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London wins the fintech wars [#SIBOS]

One of the other big things that cropped up this week is London versus New York as a financial centre.

That always crops up as a subject, but there’s an interesting new ring to the conversation, which is that New York will naturally fall behind because London has its technology hub and financial centre side-by-side. New York doesn’t have that advantage as the technology centre is six hours away on the West Coast in Silicon Valley.

It is certainly true that America has divided its resources between East and West Coast, but does that hamper innovation? Does that constrain their fintech capabilities?

Some would say absolutely yes. For example, when we look at where all the fintech dollars are going into start-ups, a third is going into Silicon Valley but $1 in every $6 is going into London, and its doubling year on year fast.

London has just launched Innovate Finance, a nurturing centre for developing fintech businesses, along with Level 39, the hotspace for fintech innovation. In East London, banks like Barclays are mentoring new startups in cryptocurrencies, and we see a true integration of finance and technology.

Do we see that in New York?

No, as all their innovation is over 2,500 miles away in San Francisco.

Am I baiting the debate here?


Is there a real cause for celebration in London?


As banks become technology companies, having the banks and the financial technology innovators all sitting together is truly going to make London the financial centre of the world for the future.

I’ll be interested to hear if anyone wants to argue the view however.

About Chris M Skinner

Chris M Skinner
Chris Skinner is best known as an independent commentator on the financial markets through his blog, the Finanser.com, as author of the bestselling book Digital Bank, and Chair of the European networking forum the Financial Services Club. He has been voted one of the most influential people in banking by The Financial Brand (as well as one of the best blogs), a FinTech Titan (Next Bank), one of the Fintech Leaders you need to follow (City AM, Deluxe and Jax Finance), as well as one of the Top 40 most influential people in financial technology by the Wall Street Journal’s Financial News. To learn more click here...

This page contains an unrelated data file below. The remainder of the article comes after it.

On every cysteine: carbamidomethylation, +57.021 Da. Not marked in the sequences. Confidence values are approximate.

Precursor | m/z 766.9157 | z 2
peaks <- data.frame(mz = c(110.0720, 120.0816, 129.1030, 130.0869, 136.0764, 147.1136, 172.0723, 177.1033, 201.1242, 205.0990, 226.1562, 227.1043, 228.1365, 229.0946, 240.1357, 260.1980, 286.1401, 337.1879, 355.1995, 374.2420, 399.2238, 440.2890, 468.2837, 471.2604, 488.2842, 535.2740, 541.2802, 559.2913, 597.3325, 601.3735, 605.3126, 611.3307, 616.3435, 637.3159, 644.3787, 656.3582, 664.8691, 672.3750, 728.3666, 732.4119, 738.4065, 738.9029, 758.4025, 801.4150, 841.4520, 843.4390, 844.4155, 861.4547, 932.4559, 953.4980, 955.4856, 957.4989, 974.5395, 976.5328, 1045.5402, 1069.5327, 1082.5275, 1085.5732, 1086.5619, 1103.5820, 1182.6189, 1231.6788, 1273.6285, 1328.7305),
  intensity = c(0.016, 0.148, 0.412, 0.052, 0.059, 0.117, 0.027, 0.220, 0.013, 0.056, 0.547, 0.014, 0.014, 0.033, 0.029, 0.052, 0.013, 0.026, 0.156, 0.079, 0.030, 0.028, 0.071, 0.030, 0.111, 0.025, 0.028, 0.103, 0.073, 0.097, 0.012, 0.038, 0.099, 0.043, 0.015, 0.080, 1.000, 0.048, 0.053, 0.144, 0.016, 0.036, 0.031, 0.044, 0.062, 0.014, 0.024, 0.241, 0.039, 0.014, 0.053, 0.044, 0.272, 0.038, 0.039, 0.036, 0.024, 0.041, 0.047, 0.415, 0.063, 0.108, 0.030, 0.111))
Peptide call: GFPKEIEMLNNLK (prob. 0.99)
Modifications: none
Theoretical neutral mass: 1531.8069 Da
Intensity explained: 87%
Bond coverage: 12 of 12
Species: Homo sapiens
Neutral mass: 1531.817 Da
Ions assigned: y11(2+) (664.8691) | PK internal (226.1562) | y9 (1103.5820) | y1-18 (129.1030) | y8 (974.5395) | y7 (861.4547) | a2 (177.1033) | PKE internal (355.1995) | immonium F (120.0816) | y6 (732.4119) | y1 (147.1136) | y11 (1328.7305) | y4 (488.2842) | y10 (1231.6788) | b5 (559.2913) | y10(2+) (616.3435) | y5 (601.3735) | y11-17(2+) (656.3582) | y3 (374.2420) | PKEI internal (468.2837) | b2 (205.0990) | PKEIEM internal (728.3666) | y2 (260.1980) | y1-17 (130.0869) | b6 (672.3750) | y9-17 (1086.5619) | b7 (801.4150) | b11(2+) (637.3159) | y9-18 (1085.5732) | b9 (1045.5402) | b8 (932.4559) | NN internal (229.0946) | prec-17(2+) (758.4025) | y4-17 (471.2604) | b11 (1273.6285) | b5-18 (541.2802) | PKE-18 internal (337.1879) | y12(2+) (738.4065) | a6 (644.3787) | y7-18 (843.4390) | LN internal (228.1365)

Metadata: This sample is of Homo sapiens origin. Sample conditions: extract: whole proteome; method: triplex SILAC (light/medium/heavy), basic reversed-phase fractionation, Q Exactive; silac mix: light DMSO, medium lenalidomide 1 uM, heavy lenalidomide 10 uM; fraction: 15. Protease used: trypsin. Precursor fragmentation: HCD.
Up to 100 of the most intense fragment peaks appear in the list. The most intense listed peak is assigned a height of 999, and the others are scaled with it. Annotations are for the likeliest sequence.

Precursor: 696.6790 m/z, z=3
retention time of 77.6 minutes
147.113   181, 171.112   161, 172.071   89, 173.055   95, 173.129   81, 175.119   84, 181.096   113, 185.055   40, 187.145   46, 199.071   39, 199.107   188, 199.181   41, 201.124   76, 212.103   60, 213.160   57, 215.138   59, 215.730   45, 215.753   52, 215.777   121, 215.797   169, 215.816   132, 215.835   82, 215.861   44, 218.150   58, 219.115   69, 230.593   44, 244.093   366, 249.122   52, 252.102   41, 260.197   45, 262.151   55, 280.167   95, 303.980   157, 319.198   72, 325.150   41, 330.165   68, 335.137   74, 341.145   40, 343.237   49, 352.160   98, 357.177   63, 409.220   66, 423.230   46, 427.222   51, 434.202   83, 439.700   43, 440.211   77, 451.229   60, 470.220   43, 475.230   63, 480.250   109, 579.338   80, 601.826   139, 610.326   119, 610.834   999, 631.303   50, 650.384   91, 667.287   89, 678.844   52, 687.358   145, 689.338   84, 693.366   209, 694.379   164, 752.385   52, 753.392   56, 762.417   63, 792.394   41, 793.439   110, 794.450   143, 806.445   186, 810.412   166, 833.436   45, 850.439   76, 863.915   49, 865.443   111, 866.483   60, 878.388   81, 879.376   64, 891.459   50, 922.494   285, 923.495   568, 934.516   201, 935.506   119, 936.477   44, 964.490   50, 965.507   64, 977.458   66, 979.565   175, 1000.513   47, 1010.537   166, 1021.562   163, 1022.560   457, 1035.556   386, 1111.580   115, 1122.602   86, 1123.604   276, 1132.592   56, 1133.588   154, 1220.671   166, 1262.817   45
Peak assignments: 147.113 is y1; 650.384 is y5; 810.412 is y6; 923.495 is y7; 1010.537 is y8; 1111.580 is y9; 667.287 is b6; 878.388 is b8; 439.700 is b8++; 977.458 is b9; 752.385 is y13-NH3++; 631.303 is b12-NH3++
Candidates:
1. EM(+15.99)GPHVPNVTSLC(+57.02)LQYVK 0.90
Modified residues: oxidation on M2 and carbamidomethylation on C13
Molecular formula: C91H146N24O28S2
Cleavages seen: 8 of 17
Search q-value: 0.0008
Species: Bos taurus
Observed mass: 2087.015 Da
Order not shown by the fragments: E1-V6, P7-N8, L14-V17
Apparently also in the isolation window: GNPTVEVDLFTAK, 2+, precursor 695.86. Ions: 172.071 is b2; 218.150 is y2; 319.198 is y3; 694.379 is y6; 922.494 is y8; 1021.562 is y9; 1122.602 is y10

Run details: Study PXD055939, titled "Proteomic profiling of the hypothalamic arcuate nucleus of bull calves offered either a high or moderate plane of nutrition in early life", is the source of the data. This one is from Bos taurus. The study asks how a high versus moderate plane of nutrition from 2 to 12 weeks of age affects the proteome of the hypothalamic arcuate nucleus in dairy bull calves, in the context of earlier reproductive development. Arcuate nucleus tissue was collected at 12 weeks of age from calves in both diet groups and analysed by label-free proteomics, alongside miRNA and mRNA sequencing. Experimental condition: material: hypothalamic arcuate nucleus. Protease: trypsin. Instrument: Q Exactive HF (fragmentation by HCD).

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  • London is a great place. I love it. It lacks a few things technological: 1. It is not clear where top computer science grads come from here. City University, University of London, Imperial, Bristol, Birmingham… all very good. As is Reading. There is not obvious research leader in computers/technology. 2. There is still an Oxbridge view that physics and math are better subjects to study than computer science for a job in the City. I think nothing is further from the truth. 3. London is just getting started with its Maker community and MakerSpaces. There is a lost culture here of people who diddle with gadgets. Raspberry Pi is terrific. 100 more of those would be awesome. 4. London doesn’t have a technology press. Having a page in a daily is not a technology press. There should be free dailies at the train stations, etc. with jobs, gatherings, users groups, etc. Nerd culture here is a bit 19th century. Finally, London lacks fintech leadership in the hot areas of AI, machine learning and massive data research. The banks really don’t explore this enough. I’m a fan. I’m hopeful. Not sure what difference beating NYC or anywhere else makes. What is key is being the leader. Screw playoffs. Let’s leave the others in the mirror. There are some hot start-ups in Fulham, etc. but there is far from a start-up culture. No young British hot shots think it is cool to build a big firm. They all want to work for one that is 150 years old. Ultimately, the most important driver for London will be cheap space where companies can grow and build awesome cultures for innovation. That was Reading for a while, then the Oxbridge corridor, and then East London. Now it is far from obvious where it is to be located.

  • An interesting article that failed to mention the other Financial Services centres in the UK which also have strong technology offerings to assist in the development of new High Growth Fin Tech companies. The Scoool of Informatics at the University of Edinburgh, for example, is a leading world class institution that supports innovative new technologies and which introduces high growth start ups to funding opportunities, mentors and the like. The recently established Data Lab initiative in Scotland seeks to ensure that world class academics assist leading industrialists in making the most from “Big Data”. And all this in the same time zone and a cheaper location than London. So yes London may be winning the Fin Tech wars but the regions can really assist it in maintaining this position